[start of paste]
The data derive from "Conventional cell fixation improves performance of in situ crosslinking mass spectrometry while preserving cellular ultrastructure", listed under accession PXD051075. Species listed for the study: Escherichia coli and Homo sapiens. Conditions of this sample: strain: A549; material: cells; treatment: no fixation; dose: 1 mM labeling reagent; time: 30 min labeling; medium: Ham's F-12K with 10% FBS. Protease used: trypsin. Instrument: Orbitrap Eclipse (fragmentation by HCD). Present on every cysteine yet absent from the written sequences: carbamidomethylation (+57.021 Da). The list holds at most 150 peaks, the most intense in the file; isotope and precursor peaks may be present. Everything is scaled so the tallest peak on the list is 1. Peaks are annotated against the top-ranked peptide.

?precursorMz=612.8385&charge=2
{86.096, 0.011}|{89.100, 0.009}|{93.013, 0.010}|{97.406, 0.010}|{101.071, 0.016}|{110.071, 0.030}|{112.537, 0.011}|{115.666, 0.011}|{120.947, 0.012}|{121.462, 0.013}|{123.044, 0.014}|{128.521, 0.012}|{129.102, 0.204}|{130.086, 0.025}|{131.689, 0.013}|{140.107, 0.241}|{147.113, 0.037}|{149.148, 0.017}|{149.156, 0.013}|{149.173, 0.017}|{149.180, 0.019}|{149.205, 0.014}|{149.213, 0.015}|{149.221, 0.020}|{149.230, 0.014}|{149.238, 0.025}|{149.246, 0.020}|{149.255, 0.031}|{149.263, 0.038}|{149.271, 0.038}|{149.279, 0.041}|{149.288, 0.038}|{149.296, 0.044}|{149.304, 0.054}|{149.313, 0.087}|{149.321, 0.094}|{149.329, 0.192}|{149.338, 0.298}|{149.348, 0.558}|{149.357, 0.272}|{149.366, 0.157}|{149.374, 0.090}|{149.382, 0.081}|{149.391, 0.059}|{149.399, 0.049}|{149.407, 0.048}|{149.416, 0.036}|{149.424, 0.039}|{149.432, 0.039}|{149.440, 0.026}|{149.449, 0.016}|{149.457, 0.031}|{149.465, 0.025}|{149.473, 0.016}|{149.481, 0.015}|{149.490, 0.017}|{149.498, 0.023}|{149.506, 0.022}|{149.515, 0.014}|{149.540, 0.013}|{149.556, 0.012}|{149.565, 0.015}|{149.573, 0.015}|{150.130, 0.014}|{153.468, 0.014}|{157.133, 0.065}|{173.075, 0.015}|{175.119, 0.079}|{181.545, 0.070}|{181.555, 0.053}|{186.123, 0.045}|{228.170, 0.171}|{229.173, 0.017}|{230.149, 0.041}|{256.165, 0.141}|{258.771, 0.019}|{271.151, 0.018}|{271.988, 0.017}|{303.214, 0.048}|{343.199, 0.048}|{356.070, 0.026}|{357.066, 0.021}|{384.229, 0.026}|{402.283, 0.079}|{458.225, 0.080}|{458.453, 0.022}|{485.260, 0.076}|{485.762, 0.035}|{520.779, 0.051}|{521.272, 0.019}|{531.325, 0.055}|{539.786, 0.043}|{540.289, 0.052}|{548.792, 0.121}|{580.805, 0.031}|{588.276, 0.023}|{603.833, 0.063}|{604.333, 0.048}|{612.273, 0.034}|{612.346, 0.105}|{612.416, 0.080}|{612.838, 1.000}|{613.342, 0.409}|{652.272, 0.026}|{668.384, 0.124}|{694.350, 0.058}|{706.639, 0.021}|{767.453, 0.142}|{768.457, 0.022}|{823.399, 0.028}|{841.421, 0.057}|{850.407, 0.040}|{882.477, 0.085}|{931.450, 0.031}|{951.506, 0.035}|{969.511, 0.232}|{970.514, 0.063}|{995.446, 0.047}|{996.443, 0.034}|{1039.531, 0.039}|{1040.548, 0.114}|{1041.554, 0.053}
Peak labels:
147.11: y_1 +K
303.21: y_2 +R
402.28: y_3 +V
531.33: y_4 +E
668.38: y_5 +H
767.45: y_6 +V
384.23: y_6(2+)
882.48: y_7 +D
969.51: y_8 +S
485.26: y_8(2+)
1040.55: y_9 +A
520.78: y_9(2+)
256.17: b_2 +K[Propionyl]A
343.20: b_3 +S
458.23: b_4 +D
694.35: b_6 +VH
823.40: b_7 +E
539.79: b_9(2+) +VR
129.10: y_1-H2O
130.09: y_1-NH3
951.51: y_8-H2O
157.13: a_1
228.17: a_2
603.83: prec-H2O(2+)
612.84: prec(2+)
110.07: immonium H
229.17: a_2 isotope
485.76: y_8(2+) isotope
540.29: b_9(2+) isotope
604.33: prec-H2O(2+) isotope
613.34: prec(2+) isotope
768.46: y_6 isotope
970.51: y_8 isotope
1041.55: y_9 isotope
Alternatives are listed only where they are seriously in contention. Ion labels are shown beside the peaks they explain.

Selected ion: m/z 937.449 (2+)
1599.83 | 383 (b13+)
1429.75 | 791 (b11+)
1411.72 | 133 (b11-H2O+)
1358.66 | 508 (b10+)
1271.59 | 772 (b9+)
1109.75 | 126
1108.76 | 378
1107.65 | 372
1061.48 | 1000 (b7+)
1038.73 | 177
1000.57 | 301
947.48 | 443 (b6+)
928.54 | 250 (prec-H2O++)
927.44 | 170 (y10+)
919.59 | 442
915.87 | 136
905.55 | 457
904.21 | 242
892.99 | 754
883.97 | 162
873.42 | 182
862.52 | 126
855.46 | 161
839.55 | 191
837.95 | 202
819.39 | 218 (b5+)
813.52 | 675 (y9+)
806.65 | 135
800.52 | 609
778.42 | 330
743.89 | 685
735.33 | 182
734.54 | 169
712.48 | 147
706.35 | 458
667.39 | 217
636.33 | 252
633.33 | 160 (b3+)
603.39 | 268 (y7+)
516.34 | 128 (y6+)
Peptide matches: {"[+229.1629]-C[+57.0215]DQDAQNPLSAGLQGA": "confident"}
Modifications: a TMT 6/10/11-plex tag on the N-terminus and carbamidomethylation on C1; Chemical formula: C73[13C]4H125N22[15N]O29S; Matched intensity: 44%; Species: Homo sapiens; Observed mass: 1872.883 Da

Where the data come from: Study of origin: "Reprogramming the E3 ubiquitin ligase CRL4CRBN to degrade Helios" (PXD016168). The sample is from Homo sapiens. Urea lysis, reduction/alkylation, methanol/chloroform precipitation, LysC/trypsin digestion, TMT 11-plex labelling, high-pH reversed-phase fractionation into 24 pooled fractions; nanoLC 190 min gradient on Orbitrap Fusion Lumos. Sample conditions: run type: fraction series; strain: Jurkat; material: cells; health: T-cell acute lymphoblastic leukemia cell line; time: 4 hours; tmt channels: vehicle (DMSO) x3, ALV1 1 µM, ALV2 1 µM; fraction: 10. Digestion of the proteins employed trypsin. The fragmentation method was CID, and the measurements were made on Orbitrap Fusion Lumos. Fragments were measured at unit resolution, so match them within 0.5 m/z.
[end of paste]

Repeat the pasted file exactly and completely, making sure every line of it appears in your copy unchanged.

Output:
The data derive from "Conventional cell fixation improves performance of in situ crosslinking mass spectrometry while preserving cellular ultrastructure", listed under accession PXD051075. Species listed for the study: Escherichia coli and Homo sapiens. Conditions of this sample: strain: A549; material: cells; treatment: no fixation; dose: 1 mM labeling reagent; time: 30 min labeling; medium: Ham's F-12K with 10% FBS. Protease used: trypsin. Instrument: Orbitrap Eclipse (fragmentation by HCD). Present on every cysteine yet absent from the written sequences: carbamidomethylation (+57.021 Da). The list holds at most 150 peaks, the most intense in the file; isotope and precursor peaks may be present. Everything is scaled so the tallest peak on the list is 1. Peaks are annotated against the top-ranked peptide.

?precursorMz=612.8385&charge=2
{86.096, 0.011}|{89.100, 0.009}|{93.013, 0.010}|{97.406, 0.010}|{101.071, 0.016}|{110.071, 0.030}|{112.537, 0.011}|{115.666, 0.011}|{120.947, 0.012}|{121.462, 0.013}|{123.044, 0.014}|{128.521, 0.012}|{129.102, 0.204}|{130.086, 0.025}|{131.689, 0.013}|{140.107, 0.241}|{147.113, 0.037}|{149.148, 0.017}|{149.156, 0.013}|{149.173, 0.017}|{149.180, 0.019}|{149.205, 0.014}|{149.213, 0.015}|{149.221, 0.020}|{149.230, 0.014}|{149.238, 0.025}|{149.246, 0.020}|{149.255, 0.031}|{149.263, 0.038}|{149.271, 0.038}|{149.279, 0.041}|{149.288, 0.038}|{149.296, 0.044}|{149.304, 0.054}|{149.313, 0.087}|{149.321, 0.094}|{149.329, 0.192}|{149.338, 0.298}|{149.348, 0.558}|{149.357, 0.272}|{149.366, 0.157}|{149.374, 0.090}|{149.382, 0.081}|{149.391, 0.059}|{149.399, 0.049}|{149.407, 0.048}|{149.416, 0.036}|{149.424, 0.039}|{149.432, 0.039}|{149.440, 0.026}|{149.449, 0.016}|{149.457, 0.031}|{149.465, 0.025}|{149.473, 0.016}|{149.481, 0.015}|{149.490, 0.017}|{149.498, 0.023}|{149.506, 0.022}|{149.515, 0.014}|{149.540, 0.013}|{149.556, 0.012}|{149.565, 0.015}|{149.573, 0.015}|{150.130, 0.014}|{153.468, 0.014}|{157.133, 0.065}|{173.075, 0.015}|{175.119, 0.079}|{181.545, 0.070}|{181.555, 0.053}|{186.123, 0.045}|{228.170, 0.171}|{229.173, 0.017}|{230.149, 0.041}|{256.165, 0.141}|{258.771, 0.019}|{271.151, 0.018}|{271.988, 0.017}|{303.214, 0.048}|{343.199, 0.048}|{356.070, 0.026}|{357.066, 0.021}|{384.229, 0.026}|{402.283, 0.079}|{458.225, 0.080}|{458.453, 0.022}|{485.260, 0.076}|{485.762, 0.035}|{520.779, 0.051}|{521.272, 0.019}|{531.325, 0.055}|{539.786, 0.043}|{540.289, 0.052}|{548.792, 0.121}|{580.805, 0.031}|{588.276, 0.023}|{603.833, 0.063}|{604.333, 0.048}|{612.273, 0.034}|{612.346, 0.105}|{612.416, 0.080}|{612.838, 1.000}|{613.342, 0.409}|{652.272, 0.026}|{668.384, 0.124}|{694.350, 0.058}|{706.639, 0.021}|{767.453, 0.142}|{768.457, 0.022}|{823.399, 0.028}|{841.421, 0.057}|{850.407, 0.040}|{882.477, 0.085}|{931.450, 0.031}|{951.506, 0.035}|{969.511, 0.232}|{970.514, 0.063}|{995.446, 0.047}|{996.443, 0.034}|{1039.531, 0.039}|{1040.548, 0.114}|{1041.554, 0.053}
Peak labels:
147.11: y_1 +K
303.21: y_2 +R
402.28: y_3 +V
531.33: y_4 +E
668.38: y_5 +H
767.45: y_6 +V
384.23: y_6(2+)
882.48: y_7 +D
969.51: y_8 +S
485.26: y_8(2+)
1040.55: y_9 +A
520.78: y_9(2+)
256.17: b_2 +K[Propionyl]A
343.20: b_3 +S
458.23: b_4 +D
694.35: b_6 +VH
823.40: b_7 +E
539.79: b_9(2+) +VR
129.10: y_1-H2O
130.09: y_1-NH3
951.51: y_8-H2O
157.13: a_1
228.17: a_2
603.83: prec-H2O(2+)
612.84: prec(2+)
110.07: immonium H
229.17: a_2 isotope
485.76: y_8(2+) isotope
540.29: b_9(2+) isotope
604.33: prec-H2O(2+) isotope
613.34: prec(2+) isotope
768.46: y_6 isotope
970.51: y_8 isotope
1041.55: y_9 isotope
Alternatives are listed only where they are seriously in contention. Ion labels are shown beside the peaks they explain.

Selected ion: m/z 937.449 (2+)
1599.83 | 383 (b13+)
1429.75 | 791 (b11+)
1411.72 | 133 (b11-H2O+)
1358.66 | 508 (b10+)
1271.59 | 772 (b9+)
1109.75 | 126
1108.76 | 378
1107.65 | 372
1061.48 | 1000 (b7+)
1038.73 | 177
1000.57 | 301
947.48 | 443 (b6+)
928.54 | 250 (prec-H2O++)
927.44 | 170 (y10+)
919.59 | 442
915.87 | 136
905.55 | 457
904.21 | 242
892.99 | 754
883.97 | 162
873.42 | 182
862.52 | 126
855.46 | 161
839.55 | 191
837.95 | 202
819.39 | 218 (b5+)
813.52 | 675 (y9+)
806.65 | 135
800.52 | 609
778.42 | 330
743.89 | 685
735.33 | 182
734.54 | 169
712.48 | 147
706.35 | 458
667.39 | 217
636.33 | 252
633.33 | 160 (b3+)
603.39 | 268 (y7+)
516.34 | 128 (y6+)
Peptide matches: {"[+229.1629]-C[+57.0215]DQDAQNPLSAGLQGA": "confident"}
Modifications: a TMT 6/10/11-plex tag on the N-terminus and carbamidomethylation on C1; Chemical formula: C73[13C]4H125N22[15N]O29S; Matched intensity: 44%; Species: Homo sapiens; Observed mass: 1872.883 Da

Where the data come from: Study of origin: "Reprogramming the E3 ubiquitin ligase CRL4CRBN to degrade Helios" (PXD016168). The sample is from Homo sapiens. Urea lysis, reduction/alkylation, methanol/chloroform precipitation, LysC/trypsin digestion, TMT 11-plex labelling, high-pH reversed-phase fractionation into 24 pooled fractions; nanoLC 190 min gradient on Orbitrap Fusion Lumos. Sample conditions: run type: fraction series; strain: Jurkat; material: cells; health: T-cell acute lymphoblastic leukemia cell line; time: 4 hours; tmt channels: vehicle (DMSO) x3, ALV1 1 µM, ALV2 1 µM; fraction: 10. Digestion of the proteins employed trypsin. The fragmentation method was CID, and the measurements were made on Orbitrap Fusion Lumos. Fragments were measured at unit resolution, so match them within 0.5 m/z.